While the euphoric, short-term effects of heroin keep users coming back, the long-term effects can actually kill them. The biggest problem with repeated heroin use is that it changes the actual structure of the brain, as well as its physiological properties. This results in imbalances in the body’s hormonal and neural systems.
Many people who have suffered from long-term heroin abuse have experienced a deterioration of the white matter in their brains. Less white matter makes it much harder to do things like make decisions, respond appropriately to stress, and regulate behavior. Add in the immense physical dependence and tolerance of the drug, and the addict will end up needing to consume huge amounts of the drug in order to function. Other long-term side effects include lung complications, sexual dysfunction, irregular menstrual cycles, constipation, collapsed veins, bacterial infections of the heart valves, clogged blood vessels and rheumatological problems.
Without having access to heroin, the withdrawal symptoms are swift and intense. In general, the worst withdrawal symptoms occur between eight and 24 hours after the cessation of use, and they usually start to diminish in about a week. This is not true for many people, however, with some showing withdrawal symptoms for months after their last dose. Many heroin addicts suffer from heroin use disorder. This disorder is characterized by chronic relapsing that goes far beyond the addict’s physical dependence on the drug; they’re in a constant state of uncontrollable drug-seeking that can’t be stopped without serious medical intervention. Once a person has reached this disorder, their only purpose in life is to get more heroin.
What’s the Correlation Between Heroin and Prescription Opioid Abuse?
Many people have heard of the correlation between prescription opiate use and heroin use. Prescription opiate use has gone down as laws governing them have become much tougher and doctors have prescribed them less. It’s much harder to get a prescription for opiates today than it was even five years ago. Unfortunately, due to the addictive nature of opiates, many people became addicted to their prescriptions. Once they were cut off by their doctors, they had to look elsewhere for their high.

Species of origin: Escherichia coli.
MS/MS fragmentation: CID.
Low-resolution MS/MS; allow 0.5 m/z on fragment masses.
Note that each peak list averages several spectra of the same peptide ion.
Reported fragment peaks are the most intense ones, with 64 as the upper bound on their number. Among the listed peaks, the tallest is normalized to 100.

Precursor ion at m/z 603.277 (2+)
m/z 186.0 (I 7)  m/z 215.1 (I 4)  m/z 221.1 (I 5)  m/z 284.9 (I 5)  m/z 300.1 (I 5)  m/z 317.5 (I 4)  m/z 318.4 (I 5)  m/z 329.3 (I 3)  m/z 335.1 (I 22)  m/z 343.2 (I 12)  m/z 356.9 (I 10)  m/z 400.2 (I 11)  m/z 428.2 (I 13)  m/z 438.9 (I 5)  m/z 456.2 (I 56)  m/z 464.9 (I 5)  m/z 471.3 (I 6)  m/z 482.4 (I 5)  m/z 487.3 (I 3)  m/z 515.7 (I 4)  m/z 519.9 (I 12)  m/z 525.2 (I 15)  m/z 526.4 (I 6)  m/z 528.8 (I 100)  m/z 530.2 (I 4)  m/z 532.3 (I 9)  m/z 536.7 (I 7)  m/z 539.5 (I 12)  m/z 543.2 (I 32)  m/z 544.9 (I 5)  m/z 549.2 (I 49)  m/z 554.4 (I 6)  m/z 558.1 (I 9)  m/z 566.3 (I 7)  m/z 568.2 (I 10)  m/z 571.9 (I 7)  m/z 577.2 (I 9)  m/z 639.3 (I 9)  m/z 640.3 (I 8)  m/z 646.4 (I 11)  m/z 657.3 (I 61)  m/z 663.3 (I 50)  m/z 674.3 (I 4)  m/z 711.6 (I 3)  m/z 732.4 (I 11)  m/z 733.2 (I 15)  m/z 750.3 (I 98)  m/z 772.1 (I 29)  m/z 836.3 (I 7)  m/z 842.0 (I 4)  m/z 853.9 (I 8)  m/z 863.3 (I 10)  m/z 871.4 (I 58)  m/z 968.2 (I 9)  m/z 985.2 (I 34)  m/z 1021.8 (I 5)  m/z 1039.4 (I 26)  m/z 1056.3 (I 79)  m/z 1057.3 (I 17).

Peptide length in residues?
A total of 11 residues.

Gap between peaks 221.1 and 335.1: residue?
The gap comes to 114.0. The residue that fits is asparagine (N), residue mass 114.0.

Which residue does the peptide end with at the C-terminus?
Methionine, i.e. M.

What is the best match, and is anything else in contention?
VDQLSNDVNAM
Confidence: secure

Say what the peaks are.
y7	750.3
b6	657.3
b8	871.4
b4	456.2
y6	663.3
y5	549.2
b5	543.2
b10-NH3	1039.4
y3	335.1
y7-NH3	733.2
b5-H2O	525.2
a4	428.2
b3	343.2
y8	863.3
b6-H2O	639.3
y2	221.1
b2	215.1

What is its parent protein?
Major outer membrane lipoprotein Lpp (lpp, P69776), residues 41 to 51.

Some of them went on the black market to buy their drugs, but they ended up paying black market prices, a situation that wasn’t sustainable for many people. This is why many people ended up turning to heroin. With heroin, they were able to get the same high that they received from their prescription opiates, and it cost them a lot less. Why? Heroin is a lot cheaper than prescription opiates.
How Much Does Heroin Cost?
One key reason that heroin use has risen is because of its relative low cost and high availability. With fewer opiate prescriptions issued, more people are turning to heroin. The production and supply of the drug have actually increased to meet this increased demand. Since prescription opioids and heroin provide essentially the same effects in their users, users see no difference.
The price of heroin is based on the quality of the heroin, how it’s cut, how it’s processed, and how available it is in a certain area. Dealers price the heroin they sell according to its purity, with the highest prices reserved for the purest level of the drug. The danger with this, however, is that an addict will not know how pure the heroin they receive actually is. Many are so ready to buy it from their dealer that they don’t even care.
According to Justice Department reports, street heroin cut and sold on the streets in little envelopes usually sells for as little as $10. This is a remarkably low price for someone looking for an immediate high.
Heroin costs for 0.1 gram of heroin generally range between $10 and $20 in most states. Heavy users spend upwards of $100 or more due to the amount of heroin they need to ingest in order to get the same high they attained when they first started using. In spite of this relatively higher cost, it’s still much less than the street value of prescription pills. Street Market prescription pool costs can run as high as $80 per Pill, while the average cost is generally thought to be anywhere between $60 to $100 Nationwide.